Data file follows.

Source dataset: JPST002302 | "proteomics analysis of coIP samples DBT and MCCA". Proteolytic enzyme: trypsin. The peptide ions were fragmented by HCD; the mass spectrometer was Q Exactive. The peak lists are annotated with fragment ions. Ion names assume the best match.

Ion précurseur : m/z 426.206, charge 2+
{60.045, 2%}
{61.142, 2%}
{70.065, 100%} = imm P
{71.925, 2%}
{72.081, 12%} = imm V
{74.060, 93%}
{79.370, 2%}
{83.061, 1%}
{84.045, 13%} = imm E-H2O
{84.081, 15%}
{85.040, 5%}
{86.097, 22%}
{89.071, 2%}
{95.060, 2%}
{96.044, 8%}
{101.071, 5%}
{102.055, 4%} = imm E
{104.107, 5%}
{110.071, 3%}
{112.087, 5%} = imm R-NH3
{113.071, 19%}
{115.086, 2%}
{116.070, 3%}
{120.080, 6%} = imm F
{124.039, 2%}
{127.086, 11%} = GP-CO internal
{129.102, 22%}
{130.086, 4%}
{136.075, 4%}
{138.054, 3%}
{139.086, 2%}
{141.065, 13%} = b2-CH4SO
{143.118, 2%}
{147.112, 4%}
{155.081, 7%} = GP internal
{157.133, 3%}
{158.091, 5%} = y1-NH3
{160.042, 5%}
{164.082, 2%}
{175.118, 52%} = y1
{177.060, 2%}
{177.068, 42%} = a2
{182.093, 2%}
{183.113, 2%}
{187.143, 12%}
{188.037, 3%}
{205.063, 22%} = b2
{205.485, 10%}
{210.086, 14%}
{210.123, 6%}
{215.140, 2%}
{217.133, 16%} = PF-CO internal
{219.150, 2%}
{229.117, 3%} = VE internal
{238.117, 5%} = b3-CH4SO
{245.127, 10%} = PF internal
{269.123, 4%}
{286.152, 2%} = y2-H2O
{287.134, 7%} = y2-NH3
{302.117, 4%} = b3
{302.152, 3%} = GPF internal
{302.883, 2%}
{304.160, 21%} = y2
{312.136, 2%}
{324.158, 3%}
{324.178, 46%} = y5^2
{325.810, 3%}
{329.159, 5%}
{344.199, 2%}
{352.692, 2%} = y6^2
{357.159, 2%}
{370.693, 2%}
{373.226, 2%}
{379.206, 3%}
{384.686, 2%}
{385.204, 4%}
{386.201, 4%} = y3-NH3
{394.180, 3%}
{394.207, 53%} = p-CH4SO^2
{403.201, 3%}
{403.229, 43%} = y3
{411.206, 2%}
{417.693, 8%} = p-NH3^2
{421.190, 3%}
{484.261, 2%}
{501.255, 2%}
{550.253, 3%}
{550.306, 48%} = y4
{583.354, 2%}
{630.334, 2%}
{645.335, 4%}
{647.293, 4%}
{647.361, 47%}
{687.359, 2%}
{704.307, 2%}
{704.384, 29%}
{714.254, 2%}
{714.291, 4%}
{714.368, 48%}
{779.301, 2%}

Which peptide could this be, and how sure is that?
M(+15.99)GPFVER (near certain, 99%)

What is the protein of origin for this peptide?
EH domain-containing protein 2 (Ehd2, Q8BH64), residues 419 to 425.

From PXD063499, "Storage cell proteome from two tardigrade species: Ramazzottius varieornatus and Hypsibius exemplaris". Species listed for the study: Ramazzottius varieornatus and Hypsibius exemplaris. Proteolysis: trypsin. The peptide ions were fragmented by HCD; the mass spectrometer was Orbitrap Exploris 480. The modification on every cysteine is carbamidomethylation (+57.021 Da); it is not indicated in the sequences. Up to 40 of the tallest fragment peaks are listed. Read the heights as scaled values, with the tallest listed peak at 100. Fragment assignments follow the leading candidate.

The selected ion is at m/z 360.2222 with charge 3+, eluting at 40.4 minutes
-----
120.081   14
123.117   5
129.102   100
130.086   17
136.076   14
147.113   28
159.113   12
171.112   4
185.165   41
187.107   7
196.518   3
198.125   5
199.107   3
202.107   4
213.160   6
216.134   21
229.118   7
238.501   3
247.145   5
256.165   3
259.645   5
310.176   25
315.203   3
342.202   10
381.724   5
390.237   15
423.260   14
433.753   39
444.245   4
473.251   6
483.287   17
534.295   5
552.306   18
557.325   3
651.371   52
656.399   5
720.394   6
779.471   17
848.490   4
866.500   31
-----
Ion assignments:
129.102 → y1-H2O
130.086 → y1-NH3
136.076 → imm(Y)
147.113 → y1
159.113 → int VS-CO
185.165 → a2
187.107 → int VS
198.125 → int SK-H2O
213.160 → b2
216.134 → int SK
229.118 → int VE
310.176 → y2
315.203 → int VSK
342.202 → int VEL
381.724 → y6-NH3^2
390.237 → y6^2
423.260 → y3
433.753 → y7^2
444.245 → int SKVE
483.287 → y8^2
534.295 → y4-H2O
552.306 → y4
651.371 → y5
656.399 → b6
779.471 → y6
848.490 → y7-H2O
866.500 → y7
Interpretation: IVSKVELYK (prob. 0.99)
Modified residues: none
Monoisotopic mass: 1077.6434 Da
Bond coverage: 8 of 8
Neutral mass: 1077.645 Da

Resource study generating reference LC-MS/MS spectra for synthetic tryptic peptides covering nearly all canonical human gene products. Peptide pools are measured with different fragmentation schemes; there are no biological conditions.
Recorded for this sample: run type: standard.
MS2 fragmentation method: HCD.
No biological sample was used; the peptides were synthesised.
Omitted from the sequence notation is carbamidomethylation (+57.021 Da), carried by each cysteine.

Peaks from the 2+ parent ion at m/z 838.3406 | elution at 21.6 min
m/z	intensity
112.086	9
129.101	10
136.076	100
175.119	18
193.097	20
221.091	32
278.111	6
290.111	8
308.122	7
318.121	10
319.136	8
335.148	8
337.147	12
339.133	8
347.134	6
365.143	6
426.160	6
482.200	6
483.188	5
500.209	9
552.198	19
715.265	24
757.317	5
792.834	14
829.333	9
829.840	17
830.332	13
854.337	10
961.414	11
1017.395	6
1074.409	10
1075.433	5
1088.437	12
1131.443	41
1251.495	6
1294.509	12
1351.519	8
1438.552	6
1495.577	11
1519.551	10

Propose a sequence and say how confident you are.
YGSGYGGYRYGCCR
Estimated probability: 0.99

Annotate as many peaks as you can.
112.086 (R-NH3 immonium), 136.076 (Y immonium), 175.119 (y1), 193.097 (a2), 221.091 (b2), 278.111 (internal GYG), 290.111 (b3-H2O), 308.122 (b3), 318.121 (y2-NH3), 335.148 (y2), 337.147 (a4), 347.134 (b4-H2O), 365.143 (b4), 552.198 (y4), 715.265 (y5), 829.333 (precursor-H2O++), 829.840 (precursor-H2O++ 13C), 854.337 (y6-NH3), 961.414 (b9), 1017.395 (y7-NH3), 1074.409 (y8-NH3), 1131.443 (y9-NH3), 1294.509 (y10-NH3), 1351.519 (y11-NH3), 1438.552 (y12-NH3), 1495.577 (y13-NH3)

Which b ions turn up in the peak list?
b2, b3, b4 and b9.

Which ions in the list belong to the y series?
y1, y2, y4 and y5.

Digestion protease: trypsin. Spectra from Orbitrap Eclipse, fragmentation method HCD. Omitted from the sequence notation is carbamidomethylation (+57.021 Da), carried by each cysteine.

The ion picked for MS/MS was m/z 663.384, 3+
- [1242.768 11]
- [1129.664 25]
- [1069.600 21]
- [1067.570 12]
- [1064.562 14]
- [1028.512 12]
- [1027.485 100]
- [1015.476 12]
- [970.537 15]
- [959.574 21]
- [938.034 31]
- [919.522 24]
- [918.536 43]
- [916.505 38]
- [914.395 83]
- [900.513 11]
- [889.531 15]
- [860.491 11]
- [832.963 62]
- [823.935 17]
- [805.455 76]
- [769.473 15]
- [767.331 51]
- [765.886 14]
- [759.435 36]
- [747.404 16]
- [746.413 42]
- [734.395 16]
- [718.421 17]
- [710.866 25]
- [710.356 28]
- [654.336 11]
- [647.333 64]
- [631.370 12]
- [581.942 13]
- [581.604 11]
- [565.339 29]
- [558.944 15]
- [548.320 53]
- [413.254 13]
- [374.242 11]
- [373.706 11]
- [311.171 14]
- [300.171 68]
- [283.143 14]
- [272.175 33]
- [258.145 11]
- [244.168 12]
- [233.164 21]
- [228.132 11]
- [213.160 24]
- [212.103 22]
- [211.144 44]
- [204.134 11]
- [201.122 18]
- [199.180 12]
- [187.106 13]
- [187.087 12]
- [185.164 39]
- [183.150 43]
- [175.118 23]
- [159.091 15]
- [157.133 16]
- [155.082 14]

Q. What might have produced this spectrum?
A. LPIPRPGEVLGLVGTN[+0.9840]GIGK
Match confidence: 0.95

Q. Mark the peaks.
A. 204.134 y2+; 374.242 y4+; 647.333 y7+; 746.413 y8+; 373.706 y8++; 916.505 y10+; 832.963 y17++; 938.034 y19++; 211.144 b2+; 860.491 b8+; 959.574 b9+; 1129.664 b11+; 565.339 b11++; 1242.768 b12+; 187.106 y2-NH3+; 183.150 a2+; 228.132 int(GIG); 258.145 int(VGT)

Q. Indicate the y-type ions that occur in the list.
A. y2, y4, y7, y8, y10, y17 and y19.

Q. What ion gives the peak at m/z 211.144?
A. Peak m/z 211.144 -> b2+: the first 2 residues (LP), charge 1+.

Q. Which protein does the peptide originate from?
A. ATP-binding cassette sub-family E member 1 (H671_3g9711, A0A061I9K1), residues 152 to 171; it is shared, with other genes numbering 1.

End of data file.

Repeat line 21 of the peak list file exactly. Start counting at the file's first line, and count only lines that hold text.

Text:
{110.071, 3%}